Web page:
Tips for setting up a pond to prevent pests from eating the fish.
When you make your pond, be sure to construct some hiding places at several water depths for your fish like a rock condo, rock overhangs and use plenty of pond plants. That way the fish can hide when they sense danger. Also, try not to leave too many flat ledges around the pond for pets or other animals to use as fishing spots.
My sis-in-law, in California uses inexpensive lattice to keep unwanted raccoons and other predators from her fish pond. Just place them over the pond in the early evening, EVERY evening. Works like a charm.
If you are planning to have Koi, carp or goldfish in your pond and you live in a very rural area filled with lots of critters remember to invest in some fine leaf netting. Draping this netting over your pond at night can prevent night creatures from making a meal of your precious fits.
In our small pond, there is a problem with big herring birds - legs like stork. They will eat all the fish they can catch! Put a frame over the pond, if not too large, and attach plastic netting. Add some water hyacinth (they multiply very fast, so you don't need many). It is an aquatic plant with blue flowers: a perennial aquatic plant, native to the subtropical Americas but also found elsewhere that has glossy rounded leaves with bulbous stalks, and lilac-blue flowers.
Regarding the water hyacinth. Syd is right. Here in Australia it's a noxious weed, and a 'banned' plant as it takes over so quickly choking creeks and waterways. It's beautiful to look at, but bad in habit. Seems like it's not yet classified as a noxious weed in America and Canada.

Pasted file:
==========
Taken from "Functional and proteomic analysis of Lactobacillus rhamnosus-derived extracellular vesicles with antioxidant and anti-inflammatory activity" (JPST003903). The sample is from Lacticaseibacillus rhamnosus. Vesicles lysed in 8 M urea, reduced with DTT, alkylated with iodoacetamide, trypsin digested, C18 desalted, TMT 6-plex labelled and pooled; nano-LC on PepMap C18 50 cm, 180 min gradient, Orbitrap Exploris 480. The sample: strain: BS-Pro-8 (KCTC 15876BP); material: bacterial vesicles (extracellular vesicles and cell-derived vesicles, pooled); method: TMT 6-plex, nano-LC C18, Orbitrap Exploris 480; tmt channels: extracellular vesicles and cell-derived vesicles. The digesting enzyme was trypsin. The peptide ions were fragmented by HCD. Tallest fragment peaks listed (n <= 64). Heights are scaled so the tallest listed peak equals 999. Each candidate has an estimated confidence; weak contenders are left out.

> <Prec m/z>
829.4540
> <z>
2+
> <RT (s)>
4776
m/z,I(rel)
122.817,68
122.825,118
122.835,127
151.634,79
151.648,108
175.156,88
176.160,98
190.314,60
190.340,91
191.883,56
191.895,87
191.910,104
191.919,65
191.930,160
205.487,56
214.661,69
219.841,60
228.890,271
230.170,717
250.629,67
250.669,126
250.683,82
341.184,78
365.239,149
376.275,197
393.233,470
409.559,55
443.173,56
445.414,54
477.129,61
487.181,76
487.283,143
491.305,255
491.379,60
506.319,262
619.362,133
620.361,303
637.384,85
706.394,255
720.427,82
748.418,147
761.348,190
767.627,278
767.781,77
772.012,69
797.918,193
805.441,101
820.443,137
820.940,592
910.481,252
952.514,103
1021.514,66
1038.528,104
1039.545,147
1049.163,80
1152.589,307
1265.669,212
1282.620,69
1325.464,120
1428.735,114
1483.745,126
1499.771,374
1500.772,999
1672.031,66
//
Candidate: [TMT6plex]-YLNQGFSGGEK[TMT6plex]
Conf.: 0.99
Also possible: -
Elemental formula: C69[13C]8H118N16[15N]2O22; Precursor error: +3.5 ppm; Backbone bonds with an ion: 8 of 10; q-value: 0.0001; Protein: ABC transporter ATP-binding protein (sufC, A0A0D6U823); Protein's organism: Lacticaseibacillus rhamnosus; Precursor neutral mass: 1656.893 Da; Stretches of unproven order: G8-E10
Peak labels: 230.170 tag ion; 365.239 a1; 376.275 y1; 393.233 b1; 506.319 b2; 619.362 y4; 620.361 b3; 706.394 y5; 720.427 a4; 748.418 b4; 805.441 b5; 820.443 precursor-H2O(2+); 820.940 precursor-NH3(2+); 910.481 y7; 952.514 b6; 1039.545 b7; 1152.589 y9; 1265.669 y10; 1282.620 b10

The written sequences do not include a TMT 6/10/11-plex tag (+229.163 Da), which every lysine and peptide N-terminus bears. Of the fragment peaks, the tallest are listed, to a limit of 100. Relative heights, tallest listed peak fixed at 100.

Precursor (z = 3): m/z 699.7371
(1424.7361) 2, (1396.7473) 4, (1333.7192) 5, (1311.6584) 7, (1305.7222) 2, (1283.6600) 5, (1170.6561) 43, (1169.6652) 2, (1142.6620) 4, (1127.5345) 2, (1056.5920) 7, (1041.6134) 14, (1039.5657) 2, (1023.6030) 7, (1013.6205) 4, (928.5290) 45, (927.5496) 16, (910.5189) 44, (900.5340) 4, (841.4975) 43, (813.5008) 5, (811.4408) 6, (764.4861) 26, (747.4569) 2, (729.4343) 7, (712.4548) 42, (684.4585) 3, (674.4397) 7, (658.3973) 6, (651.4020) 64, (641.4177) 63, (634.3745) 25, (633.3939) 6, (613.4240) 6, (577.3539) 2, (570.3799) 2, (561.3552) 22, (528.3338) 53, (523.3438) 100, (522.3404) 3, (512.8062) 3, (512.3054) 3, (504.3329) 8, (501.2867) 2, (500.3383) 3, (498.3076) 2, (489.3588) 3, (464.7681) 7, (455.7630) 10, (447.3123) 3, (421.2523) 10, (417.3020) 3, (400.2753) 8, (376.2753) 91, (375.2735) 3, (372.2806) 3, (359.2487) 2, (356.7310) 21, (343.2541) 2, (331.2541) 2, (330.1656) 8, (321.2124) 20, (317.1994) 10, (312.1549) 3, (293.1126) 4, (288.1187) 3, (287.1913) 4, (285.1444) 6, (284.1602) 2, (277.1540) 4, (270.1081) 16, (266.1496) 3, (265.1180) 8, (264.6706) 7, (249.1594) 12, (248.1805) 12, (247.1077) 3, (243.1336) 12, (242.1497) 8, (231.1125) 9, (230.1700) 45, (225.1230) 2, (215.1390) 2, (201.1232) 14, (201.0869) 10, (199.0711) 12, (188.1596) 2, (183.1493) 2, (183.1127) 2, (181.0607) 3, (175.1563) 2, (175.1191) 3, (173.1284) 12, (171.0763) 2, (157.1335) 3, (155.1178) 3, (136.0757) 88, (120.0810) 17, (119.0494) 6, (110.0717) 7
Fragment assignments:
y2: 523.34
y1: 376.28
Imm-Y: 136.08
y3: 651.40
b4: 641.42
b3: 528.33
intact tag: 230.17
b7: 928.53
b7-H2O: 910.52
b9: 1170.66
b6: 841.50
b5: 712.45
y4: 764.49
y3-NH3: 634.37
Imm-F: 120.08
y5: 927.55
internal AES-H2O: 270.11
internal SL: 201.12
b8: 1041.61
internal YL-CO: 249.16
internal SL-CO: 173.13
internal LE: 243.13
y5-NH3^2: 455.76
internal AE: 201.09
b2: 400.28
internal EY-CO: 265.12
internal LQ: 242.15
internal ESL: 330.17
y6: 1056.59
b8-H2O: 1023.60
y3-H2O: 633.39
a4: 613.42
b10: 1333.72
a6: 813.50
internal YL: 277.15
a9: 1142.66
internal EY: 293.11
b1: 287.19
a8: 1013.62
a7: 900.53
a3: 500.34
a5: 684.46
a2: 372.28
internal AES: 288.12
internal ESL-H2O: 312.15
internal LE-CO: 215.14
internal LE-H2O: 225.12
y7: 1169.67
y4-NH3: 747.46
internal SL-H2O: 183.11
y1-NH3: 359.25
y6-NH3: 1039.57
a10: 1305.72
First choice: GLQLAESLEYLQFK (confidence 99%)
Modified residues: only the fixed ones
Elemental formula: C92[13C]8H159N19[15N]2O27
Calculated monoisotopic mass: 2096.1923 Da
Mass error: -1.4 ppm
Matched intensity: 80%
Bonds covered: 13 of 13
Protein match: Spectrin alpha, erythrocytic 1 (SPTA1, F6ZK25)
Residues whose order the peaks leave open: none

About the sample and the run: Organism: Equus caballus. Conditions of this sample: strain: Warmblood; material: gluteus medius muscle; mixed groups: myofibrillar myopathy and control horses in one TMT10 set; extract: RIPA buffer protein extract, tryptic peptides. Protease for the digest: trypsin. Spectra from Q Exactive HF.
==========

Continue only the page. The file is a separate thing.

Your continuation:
My daughter has a pond with fish in her front garden, she doesnt have a 'net' over it but does have lots of 'hidey holes' for the fish among the rocks and water plants. Her cat laps from the pond, but doesnt attempt to catch the fish, and the dog is around the back behind the gate. I guess 'fishing' birds could be a problem, but she hasn't lost any fish yet.
The local gardens in our city just make certain the ponds are at least three feet deep and have plantings all around the edges. Koi are WAY too expensive to purchase and not know everything about them. I'd suggest regular goldfish if your pond is going to have a solid bottom. If built in a wet area with a dirt bottom, most ANY kind of fish will survive if it's deep enough and has circulation.
Remember to add the Mosquito Wafers every few months, sort of at the same time as furnace filters. I believe they claim not to harm fish, but read first. If you are in a cold climate, the pond should be heated somehow, and deeper and covered often.
The water lilies need a pond all to themselves. Hyacinths are lovely but not welcome anywhere anymore. Horsetail herbs are quite nice and distinctive, along with water irises. I have a 3'x 3 1/2" "bog",or also known as a "tub garden", with a bonsai Cypress tree growing among dwarf cattail reeds and water iris. Whatever you do, do not allow what I think is called Duck Cabbage to get started. It overgrows and quickly takes over, as do some Mallows. Read carefully before adding water plants and fancy fish.I have had mosquito-eating fish like the ones Israel has now added to their citiy fountains, but the winter got so cold one year they all died out. I hope the formula I've just discovered on the Internet will work to prevent mosquitoes from living there. Good luck and God bless you.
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